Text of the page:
PROVIDENCE, R.I. [Brown University] — Since 2016, the Brown University-based, federally funded Advance Clinical and Translational Research program has supported biomedical and public health scholars across Rhode Island who are working to turn scientific discoveries into solutions that can improve the lives of patients.
This month, the National Institute of General Medical Sciences awarded Brown, the host institution on the federal award, a $19.9 million grant to fund Advance-CTR’s expansion into a second five-year phase.
The program funds clinical and translational research — at its core, research that starts in laboratories and progresses into clinical and community settings and makes a positive impact on people’s health through diagnosis, treatment or policy change — and provides education and professional resources to early-career investigators across Rhode Island.
The successful partnership across the major research institutions in the state has resulted in a surge in translational research, according to University leaders.
“Advance-CTR has been instrumental in helping us realize our vision for expanding translational research, both at Brown and with key partners in the affiliated hospitals and URI,” said Dr. Jack A. Elias, senior vice president for health affairs and dean of medicine and biological sciences at Brown. “It’s been a factor in seeding grants that have led us to a 186% increase in external research funding over the past few years. You can’t make leaps like that unless you have the infrastructure, training and mentoring that Advance-CTR provides.”
Over its first five years, Advance-CTR has become a model for scientific collaboration that crosses academic disciplines, builds on the strengths of multiple partners and ultimately makes a difference for patients, said Dr. Sharon Rounds, the program’s director and associate dean for clinical affairs at Brown.
“Advance-CTR has created a centralized hub of education, communication and information for all health-focused researchers in the state,” Rounds said. “In terms of leading research and getting projects off the ground to help local communities, the program is an impressive example of how much can be achieved, and how ideas can come to life and visions can be realized when different groups work together.”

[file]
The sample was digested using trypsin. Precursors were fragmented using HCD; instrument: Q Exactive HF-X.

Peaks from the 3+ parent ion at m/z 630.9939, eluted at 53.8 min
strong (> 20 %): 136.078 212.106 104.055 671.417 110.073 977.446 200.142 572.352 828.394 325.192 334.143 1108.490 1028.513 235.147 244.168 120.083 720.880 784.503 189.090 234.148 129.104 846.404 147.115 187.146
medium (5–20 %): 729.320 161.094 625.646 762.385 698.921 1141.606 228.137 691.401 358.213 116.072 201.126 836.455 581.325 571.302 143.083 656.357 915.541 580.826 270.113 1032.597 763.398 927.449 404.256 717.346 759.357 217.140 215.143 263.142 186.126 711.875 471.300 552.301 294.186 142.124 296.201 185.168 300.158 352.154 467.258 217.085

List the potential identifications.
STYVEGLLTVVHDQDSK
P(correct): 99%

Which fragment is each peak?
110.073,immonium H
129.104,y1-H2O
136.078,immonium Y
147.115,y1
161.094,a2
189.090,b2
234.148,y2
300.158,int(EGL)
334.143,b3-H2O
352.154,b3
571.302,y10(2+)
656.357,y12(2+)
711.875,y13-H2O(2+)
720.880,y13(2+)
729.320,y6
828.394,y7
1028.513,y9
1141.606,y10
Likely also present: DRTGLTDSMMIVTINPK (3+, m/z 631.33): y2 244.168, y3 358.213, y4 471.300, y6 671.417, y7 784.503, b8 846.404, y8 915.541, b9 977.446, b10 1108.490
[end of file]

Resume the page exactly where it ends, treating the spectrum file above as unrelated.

After its 2016 launch, Advance-CTR leaders surveyed Rhode Island health and medicine researchers and learned that pilot funding for new research projects and training and assistance in key skill sets were the most in-demand resources. In response, the program was structured to include a pilot projects award program, a professional development core, and direct assistance to researchers through three service cores in which Advance-CTR faculty and staff provide research consultations in biomedical informatics and cyberinfrastructure work, clinical research design, epidemiology, biostatistics and more.
“We are so happy to have been able to fill these crucial gaps,” Rounds said, “and we plan to build on and expand these offerings in phase two.”
Seeding high-impact research projects
Over its first five years, Advance-CTR established an educational and technical infrastructure to spur researchers from partner institutions to design, conduct and analyze more studies that build on basic research and translate that science into therapies. One of the primary ways the program has sparked collaboration is by offering pilot project grants to investigator teams from different disciplines, departments or institutions. Funding and resources can serve as positive incentives for a scientist to team up with researchers outside of their core area of focus, Rounds said, creating space for unlikely collaboration — and innovation — to happen.
In funding new projects with the potential to benefit patients, Advance-CTR has awarded 85 investigators from Brown, URI, Care New England, Lifespan and the Providence V.A. with funding for clinical and translational research that addresses community health priorities in Rhode Island ranging from treatments for substance use disorder and Alzheimer's disease to mental health interventions for adolescents and veterans. In many cases, the funds have helped to seed and grow research projects to the point of being competitive at the national level. Those 85 investigators went on to successfully win 58 additional awards — including 32 grant awards from the National Institutes of Health — as a result of the funding and support they received from the program. And all 10 of the early career investigators who participated in Advance-CTR's Mentored Research Awards program went on to obtain additional external funding and launch their independent research careers.
“The awards have been spectacularly successful in helping young researchers develop their projects and ideas so that they can then go on to become established investigators in critical research areas,” Rounds said.
One of those researchers, Dr. Amin Zand Vakili, was recently awarded a Clinical Science Research and Development career award from the U.S. Department of Veterans Affairs for his research on post-traumatic stress disorder — new funding enabled by earlier receipt of a 2018 Mentored Research Award from Advance-CTR, which enabled the assistant professor of psychiatry and human behavior at Brown and at the Providence V.A. to pursue his research program.